Instead, the Shilka crosses the Black Seat to Constantinople, and eventually Teffi, like so many others, finds herself in Paris. She published these Memories in 1931 based on the journalistic pieces written for the émigré press during or soon after the events. The book ends just before the ship’s departure from Novorossiisk, with a farewell to Russia. “With my eyes now open so wide that the cold penetrates deep into them, I keep on looking. And I shall not move away.” Teffi died in Paris, after World War II, having outlived the peak of her popularity. Her work was banned in the Soviet Union from the 1920s until 1967, when a small volume of her pre-revolutionary satire was deemed inoffensive. As Robert Chandler points out in the translator’s note, to this day, Teffi’s impressive body of work receives little academic attention. Edythe Haber’s upcoming biography promises to be an important contribution to Teffi scholarship.
One reason for this lack of attention to Teffi’s work might be the pesky woman question. Teffi’s wit and fine prose are so firmly grounded in the details of the everyday life—and specifically the details that are stereotypically considered to be of interest to women alone—that the drama beneath the surface is easily missed. On the first pages of the book, as soon as Teffi makes the decision to leave Moscow, she describes a conversation with a friend who insists that Teffi must go to a hardware store whose owner is selling a piece of batiste window covering she’s just taken down that will “make a wonderful evening dress.”
“But I don’t need any batiste.”
“Yes, you do. When you come back in a month’s time, there won’t be a scrap to be found anywhere.”
A similar woman reappears in Kiev, sending Teffi to her dressmaker who works with crêpe de chine. This becomes a motif throughout the memoir, the diminishing quality of gown materials telling the story of diminished lives. In Novorossiisk, Teffi spots an Armenian refugee wearing a badly damaged silk dress. The silk tells Teffi that “not long ago she must have been rich”:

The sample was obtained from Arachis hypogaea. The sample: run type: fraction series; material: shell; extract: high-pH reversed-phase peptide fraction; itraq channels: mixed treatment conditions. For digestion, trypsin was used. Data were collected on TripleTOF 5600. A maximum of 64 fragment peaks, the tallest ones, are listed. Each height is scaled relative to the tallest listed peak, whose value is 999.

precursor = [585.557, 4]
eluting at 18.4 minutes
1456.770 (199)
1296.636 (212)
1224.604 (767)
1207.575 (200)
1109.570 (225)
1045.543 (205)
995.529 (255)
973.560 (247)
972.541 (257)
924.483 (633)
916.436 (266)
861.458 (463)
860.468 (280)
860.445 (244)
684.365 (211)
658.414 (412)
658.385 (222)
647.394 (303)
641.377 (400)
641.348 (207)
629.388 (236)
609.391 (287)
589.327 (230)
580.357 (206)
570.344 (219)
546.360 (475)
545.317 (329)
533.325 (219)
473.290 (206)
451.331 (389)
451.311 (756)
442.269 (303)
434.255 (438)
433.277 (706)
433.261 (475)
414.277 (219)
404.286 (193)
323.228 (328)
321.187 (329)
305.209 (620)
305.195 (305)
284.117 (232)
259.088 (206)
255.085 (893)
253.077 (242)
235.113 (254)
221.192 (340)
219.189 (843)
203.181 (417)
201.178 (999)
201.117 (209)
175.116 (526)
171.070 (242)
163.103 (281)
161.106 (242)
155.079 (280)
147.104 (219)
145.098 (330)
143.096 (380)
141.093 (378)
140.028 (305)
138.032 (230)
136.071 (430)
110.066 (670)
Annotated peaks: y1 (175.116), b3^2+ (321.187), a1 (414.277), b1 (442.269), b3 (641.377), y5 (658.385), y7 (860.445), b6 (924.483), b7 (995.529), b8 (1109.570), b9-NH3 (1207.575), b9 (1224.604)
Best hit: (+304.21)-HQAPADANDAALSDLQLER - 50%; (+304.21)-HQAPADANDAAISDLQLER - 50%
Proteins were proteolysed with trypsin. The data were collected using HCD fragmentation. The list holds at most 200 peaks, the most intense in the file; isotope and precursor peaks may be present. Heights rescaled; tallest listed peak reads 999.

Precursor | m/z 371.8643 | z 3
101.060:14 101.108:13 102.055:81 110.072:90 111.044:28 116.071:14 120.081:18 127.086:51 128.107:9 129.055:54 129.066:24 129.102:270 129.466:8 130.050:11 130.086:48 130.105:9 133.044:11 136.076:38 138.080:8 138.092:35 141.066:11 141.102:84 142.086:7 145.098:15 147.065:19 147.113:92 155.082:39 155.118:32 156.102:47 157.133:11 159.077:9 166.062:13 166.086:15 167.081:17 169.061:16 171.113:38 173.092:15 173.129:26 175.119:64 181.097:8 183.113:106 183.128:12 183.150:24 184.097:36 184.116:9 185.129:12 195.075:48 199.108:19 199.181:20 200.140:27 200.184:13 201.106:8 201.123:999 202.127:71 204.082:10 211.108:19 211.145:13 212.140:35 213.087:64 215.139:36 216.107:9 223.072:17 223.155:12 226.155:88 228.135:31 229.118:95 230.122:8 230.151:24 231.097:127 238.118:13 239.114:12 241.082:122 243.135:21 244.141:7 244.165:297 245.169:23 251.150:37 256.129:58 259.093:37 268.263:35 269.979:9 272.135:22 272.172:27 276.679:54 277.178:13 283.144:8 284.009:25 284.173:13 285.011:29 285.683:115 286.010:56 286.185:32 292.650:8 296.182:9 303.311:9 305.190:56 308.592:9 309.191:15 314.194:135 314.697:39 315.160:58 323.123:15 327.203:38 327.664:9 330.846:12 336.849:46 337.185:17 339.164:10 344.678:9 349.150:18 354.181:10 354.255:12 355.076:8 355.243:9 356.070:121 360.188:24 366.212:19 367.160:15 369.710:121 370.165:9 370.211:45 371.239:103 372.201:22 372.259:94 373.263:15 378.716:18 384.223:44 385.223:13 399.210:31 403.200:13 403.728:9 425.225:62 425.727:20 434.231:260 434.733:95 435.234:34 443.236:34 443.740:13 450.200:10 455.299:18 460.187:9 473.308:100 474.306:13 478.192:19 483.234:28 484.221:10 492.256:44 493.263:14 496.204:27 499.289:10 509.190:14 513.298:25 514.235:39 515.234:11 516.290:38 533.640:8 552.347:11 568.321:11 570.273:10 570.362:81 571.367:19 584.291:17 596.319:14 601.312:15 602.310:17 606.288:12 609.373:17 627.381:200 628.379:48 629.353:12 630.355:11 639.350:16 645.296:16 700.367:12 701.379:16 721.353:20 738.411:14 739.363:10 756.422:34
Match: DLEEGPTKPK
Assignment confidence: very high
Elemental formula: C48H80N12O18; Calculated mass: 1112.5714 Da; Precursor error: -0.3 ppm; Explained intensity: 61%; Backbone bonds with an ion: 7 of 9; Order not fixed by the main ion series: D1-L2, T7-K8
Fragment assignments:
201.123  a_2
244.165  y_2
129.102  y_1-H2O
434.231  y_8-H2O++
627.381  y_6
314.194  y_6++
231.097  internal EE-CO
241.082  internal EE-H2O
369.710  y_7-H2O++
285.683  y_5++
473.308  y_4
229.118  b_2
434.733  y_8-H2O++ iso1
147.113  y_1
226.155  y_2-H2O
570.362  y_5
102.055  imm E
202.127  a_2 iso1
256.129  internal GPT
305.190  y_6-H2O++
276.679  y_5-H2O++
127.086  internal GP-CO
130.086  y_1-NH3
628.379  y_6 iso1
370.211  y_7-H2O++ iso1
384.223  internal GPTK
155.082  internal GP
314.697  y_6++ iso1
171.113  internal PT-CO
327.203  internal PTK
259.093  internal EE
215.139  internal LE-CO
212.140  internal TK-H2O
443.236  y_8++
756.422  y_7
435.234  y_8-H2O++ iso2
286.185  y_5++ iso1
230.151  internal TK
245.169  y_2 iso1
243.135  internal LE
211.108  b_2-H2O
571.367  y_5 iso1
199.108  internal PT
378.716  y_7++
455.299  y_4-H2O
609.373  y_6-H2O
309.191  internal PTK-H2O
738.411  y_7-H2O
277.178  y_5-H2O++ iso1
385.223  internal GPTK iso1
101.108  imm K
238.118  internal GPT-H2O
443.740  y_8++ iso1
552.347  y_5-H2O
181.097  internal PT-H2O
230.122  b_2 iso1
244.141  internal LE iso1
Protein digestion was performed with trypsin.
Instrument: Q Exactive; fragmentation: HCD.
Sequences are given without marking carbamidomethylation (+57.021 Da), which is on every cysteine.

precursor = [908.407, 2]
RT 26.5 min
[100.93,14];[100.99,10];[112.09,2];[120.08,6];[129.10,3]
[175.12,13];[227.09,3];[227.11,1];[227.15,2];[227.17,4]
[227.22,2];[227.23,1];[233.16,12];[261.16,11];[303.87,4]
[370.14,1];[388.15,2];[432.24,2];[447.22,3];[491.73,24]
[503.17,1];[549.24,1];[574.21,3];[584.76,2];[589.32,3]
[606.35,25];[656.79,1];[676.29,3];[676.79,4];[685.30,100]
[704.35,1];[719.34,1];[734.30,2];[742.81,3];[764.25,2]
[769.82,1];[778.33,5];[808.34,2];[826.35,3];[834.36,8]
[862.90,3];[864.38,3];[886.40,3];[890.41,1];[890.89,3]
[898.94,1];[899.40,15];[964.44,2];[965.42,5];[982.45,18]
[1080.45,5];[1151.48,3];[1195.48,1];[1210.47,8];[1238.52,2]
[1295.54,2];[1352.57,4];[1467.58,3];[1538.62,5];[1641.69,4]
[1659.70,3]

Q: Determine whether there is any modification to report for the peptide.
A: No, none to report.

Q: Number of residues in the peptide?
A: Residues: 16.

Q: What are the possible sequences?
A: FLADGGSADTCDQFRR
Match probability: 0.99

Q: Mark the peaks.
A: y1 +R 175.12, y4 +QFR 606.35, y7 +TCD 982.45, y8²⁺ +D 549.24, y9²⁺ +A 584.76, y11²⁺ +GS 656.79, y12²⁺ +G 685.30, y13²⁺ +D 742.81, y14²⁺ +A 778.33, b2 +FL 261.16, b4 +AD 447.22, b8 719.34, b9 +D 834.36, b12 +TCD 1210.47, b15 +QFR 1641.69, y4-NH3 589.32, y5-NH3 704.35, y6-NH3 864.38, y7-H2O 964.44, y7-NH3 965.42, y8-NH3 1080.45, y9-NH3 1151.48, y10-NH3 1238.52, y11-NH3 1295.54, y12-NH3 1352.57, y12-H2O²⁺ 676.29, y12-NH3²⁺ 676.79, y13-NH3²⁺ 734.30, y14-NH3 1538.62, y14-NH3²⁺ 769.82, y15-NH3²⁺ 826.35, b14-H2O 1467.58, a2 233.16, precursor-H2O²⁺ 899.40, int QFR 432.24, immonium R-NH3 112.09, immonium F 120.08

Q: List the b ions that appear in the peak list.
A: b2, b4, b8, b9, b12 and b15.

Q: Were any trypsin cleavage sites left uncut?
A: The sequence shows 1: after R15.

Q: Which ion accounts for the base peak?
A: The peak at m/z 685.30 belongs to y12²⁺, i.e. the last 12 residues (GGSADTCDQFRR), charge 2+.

She was showing her neighbor how she’d stretched a shawl over a rope. . . . if the shawl had been a quarter—yes, just one quarter—as long again (she demonstrated several times with her palm how much more material she needed), then she could have completed their tent.
She was just that quarter of a shawl away from total comfort.
Teffi mentions the woman’s status as refugee and her ethnicity—Armenian—without reference to the horrors she and her neighbors were fleeing; the writer allows the incident with the shawl to speak for itself. Yet anyone able to read the newspaper at the time of the book’s publication would have been familiar with the unfolding saga of the ethnic cleansing that the Armenians had survived as a result of the Russian war with the Ottoman empire, and, after the revolution, their fight for independence in the Caucasus.
Clothing serves Teffi as a source of humor, pathos, and, on occasion, tells of horrors. In another passage, a Bolshevik commissar wears a coat with a bullet hole in the back and dried blood around the edges of the hole. It goes unexplained, to be gleaned between the lines, that the commissar likely had taken the coat from a man he killed.
The New York Review of Books, which brought out these memoirs in North America, and Pushkin Press, which simultaneously published the book in the U.K., have done an excellent job of supporting the translation with the introduction, translator’s note, and footnotes, elucidating a lot of what Teffi left unsaid. Nevertheless, readers of both Russian and English would benefit a great deal from thorough academic editions of this book, the kind of treatment that Babel’s work has received.
Much of this book is set in shtetls, among Jews, with Teffi’s impresario Gooskin serving as one of the major and most colorful characters. By helping Teffi to leave Russia, he very likely saved her life. At one point, Teffi thanks him: “Had it not been for his frenzied energy, who knows how my life would have turned out? Wherever you are, O my pseudonymous Gooskin, I send you my greetings!” She never says directly that Gooskin needed a pseudonym because he was Jewish, yet she goes on to joke at his expense, poking fun at many aspects of his personality, from his accent and manner of speech to his relationship with his mother. A reader can recognize the stereotypical caricature of a Jew in these remarks. One doesn’t like to rush to conclusions about the author’s attitude. I, for one, would love to have a finer understanding of what Teffi left unsaid. To answer this question, one footnote was not quite sufficient.
Olga Zilberbourg’s third Russian-language story collection comes out in 2016. Her fiction in English has appeared in Epiphany, The Chicago Tribune’s Printers Row,Narrative, Hobart, B O D Y, Santa Monica Review, J Journal, and elsewhere.